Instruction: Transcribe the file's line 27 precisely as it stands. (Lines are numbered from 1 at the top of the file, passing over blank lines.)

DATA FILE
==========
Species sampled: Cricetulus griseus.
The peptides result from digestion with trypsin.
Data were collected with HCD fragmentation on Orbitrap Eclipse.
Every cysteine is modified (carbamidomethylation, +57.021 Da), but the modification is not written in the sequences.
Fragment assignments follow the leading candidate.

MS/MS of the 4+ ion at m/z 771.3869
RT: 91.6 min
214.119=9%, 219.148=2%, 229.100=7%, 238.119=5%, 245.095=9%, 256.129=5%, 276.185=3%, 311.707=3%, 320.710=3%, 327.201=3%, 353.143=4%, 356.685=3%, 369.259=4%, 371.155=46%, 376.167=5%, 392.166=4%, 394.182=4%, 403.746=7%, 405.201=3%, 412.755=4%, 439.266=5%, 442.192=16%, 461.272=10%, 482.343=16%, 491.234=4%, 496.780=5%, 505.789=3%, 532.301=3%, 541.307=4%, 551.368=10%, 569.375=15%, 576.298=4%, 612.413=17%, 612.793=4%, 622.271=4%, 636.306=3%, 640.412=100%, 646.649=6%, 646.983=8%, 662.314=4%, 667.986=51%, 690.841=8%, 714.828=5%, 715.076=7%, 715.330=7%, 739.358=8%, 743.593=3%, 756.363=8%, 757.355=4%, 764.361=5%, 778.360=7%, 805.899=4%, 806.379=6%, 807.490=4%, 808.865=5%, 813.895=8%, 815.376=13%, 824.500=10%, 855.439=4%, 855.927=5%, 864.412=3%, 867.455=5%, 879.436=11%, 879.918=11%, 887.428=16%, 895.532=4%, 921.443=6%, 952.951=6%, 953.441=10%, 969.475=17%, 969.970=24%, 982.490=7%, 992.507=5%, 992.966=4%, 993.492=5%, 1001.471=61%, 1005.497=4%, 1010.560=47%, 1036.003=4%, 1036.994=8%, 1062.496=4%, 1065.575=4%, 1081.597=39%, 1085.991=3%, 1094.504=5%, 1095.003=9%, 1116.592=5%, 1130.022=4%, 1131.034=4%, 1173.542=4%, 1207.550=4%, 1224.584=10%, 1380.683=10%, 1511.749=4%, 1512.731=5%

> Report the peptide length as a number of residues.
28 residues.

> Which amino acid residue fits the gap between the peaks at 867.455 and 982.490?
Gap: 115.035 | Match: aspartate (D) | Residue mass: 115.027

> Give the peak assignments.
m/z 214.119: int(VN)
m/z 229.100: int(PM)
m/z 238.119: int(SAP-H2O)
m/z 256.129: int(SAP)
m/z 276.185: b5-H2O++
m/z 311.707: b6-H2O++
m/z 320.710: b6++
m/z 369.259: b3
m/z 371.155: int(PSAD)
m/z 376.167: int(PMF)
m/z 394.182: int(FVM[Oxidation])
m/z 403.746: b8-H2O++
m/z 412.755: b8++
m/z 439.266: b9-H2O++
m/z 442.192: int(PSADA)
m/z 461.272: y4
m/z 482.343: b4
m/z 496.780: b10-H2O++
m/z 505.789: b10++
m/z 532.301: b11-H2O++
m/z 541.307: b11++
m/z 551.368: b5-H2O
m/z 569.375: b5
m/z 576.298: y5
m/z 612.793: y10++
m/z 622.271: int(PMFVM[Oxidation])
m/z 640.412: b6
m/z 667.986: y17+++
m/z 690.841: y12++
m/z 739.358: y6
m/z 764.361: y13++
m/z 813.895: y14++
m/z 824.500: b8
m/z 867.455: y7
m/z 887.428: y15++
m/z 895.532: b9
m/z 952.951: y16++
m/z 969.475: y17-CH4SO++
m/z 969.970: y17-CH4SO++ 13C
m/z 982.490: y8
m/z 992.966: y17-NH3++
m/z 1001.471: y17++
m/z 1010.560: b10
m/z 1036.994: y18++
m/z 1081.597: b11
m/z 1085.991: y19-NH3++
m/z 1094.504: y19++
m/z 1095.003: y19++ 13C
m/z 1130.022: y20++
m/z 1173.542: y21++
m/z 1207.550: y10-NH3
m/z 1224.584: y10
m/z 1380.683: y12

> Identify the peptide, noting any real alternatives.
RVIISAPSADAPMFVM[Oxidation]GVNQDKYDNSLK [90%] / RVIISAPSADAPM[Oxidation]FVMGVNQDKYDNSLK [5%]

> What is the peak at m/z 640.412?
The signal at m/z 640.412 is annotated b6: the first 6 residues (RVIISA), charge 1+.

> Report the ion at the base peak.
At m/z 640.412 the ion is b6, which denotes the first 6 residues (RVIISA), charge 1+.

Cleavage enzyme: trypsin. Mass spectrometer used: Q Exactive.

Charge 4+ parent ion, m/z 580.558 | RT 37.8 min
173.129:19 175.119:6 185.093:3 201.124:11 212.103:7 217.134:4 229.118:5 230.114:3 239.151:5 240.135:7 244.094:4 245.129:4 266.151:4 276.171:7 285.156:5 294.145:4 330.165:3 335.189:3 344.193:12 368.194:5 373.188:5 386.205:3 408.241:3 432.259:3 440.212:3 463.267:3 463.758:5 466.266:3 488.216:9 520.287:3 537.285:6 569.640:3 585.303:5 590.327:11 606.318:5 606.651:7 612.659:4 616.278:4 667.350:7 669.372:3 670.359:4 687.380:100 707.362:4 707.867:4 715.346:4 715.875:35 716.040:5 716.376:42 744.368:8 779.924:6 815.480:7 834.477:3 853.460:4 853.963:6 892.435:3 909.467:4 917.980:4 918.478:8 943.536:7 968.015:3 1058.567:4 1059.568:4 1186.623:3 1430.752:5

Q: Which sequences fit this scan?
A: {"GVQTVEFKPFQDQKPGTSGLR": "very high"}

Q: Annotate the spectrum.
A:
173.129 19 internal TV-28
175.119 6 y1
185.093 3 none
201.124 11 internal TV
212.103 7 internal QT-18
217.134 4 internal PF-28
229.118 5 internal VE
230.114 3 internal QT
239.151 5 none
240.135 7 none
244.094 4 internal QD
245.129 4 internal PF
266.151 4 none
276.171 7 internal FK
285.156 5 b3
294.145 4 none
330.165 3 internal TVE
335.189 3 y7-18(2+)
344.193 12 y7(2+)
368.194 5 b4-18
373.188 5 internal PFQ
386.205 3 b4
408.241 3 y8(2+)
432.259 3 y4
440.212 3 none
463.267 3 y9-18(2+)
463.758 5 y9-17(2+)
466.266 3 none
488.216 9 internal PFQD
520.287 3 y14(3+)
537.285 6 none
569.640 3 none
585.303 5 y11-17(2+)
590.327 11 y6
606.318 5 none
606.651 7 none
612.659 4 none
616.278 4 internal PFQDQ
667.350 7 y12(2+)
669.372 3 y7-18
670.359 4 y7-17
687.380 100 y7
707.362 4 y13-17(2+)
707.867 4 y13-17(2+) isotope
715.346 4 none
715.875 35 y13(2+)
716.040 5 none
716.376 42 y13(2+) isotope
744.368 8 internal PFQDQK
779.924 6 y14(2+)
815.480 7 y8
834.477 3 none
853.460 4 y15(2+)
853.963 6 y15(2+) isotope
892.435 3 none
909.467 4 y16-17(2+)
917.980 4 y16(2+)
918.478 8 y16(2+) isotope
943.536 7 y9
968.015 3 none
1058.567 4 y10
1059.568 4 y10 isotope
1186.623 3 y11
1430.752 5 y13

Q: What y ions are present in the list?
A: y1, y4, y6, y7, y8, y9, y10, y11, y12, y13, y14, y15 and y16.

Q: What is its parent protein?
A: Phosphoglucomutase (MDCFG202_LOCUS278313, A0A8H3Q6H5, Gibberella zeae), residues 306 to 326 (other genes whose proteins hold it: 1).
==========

m/z 439.266: b9-H2O++